Batalov

"Serge"
Mar 2008
Phi(4,2^7658614+1)/2

3·3,041 Posts Quote:
 Originally Posted by JeppeSN Yes! And is it certain that 216^16384+109^16384 is minimal? Did you search and find this now, or was it something that was known (to you) in advance? Of course, now I want then minimal odd prime a^(2^m)+b^(2^m) for all the next m values /JeppeSN
It is minimal.
What puzzles me is why is this taking others so long to find the same? It only took overnight on 8 cores. The workflow is very simple: generate (a,b)s in 1 second with a trivial Pari script (opposite parity, gcd > 1, say, up to a<=400), then split into a few workfiles (hawever many cores you have) and run pfgw -f"{65536}" -N -k -l input on each chunk, periodically check, ..., done!

For m=15, it is perhaps best to sieve, but for m=14, this -f parameter takes care of the small factors just well enough.   2018-03-16, 17:15 #28 ATH Einyen   Dec 2003 Denmark 5×593 Posts It is just a question of resources. For this random question I only used 1 core for sieving and 1 core for pfgw, I had no need to use more, rest is running Prime95 on this machine, it is not like we had to find the answer within a certain time limit. I only tried briefly using pfgw for trial factoring long ago, and my impression was it was horribly slow at it, so I have not tried again, I might try next time I need it. Edit: and yes I should have sorted the list so it ran pfgw on candidates by size, but I made this quick program last night before I went to bed, and I only got 4-5 hours of sleep before work. Last fiddled with by ATH on 2018-03-16 at 17:17   2018-03-16, 17:41   #29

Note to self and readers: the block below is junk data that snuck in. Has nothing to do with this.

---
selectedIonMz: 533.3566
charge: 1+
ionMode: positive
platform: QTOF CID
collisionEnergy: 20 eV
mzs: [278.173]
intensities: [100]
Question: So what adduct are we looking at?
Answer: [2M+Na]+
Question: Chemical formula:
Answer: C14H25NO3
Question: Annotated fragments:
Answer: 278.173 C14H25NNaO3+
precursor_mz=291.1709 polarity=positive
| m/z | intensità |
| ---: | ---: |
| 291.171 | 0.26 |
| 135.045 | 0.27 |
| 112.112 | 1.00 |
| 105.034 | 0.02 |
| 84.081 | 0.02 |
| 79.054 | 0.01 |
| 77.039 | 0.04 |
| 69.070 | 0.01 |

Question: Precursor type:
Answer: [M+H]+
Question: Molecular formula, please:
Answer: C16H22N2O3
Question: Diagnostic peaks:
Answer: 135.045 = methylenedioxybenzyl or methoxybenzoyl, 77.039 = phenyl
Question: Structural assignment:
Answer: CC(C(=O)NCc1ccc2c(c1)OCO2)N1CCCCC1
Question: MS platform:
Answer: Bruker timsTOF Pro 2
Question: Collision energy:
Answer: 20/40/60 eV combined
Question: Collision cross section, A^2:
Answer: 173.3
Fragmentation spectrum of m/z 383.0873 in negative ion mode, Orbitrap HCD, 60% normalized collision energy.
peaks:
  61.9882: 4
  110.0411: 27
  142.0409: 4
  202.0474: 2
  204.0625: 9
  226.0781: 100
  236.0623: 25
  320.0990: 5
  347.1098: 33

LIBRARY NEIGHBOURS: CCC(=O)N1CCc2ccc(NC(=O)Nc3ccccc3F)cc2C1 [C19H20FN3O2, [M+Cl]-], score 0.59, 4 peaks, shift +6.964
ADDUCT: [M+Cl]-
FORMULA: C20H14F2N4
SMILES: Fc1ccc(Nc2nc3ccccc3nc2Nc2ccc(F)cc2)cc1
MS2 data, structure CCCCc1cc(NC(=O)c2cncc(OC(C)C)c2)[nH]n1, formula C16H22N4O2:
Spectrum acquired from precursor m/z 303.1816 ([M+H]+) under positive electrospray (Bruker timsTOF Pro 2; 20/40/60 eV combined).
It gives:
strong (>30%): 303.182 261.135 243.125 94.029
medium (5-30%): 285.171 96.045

axn

Jun 2003

470610 Posts Quote:
 Originally Posted by Batalov run pfgw -f"{65536}" -N -k -l input on each chunk, periodically check, ..., done!
The should be f{32768}. You will miss a prolific factor 10*16384+1   2018-03-16, 18:28 #30 Batalov   "Serge" Mar 2008 Phi(4,2^7658614+1)/2 100011101000112 Posts A typo, this command-line is already prepared for m=15. :-)   2018-03-16, 18:49 #31 science_man_88   "Forget I exist" Jul 2009 Dumbassville 8,369 Posts Technically if a and b are squares you find one for the next level up as well. Last fiddled with by science_man_88 on 2018-03-16 at 18:50   2018-03-16, 19:36   #32
CRGreathouse

Aug 2006

134468 Posts Quote:
 Originally Posted by science_man_88 Technically if a and b are squares you find one for the next level up as well.
Yes, but 216 and 109 aren't (though the former is a cube).   2018-03-16, 20:00 #33 Batalov   "Serge" Mar 2008 Phi(4,2^7658614+1)/2 3×3,041 Posts Another droid crossed my path. 260^32768+179^32768 Not proven minimal yet, though.   Thread Tools Show Printable Version Email this Page Similar Threads Thread Thread Starter Forum Replies Last Post PawnProver44 Miscellaneous Math 9 2016-03-19 22:11 arbooker And now for something completely different 14 2015-05-22 23:18 Stargate38 Puzzles 6 2014-09-29 14:18 Citrix Prime Cullen Prime 12 2007-04-26 19:52 Heck Factoring 9 2004-10-28 11:34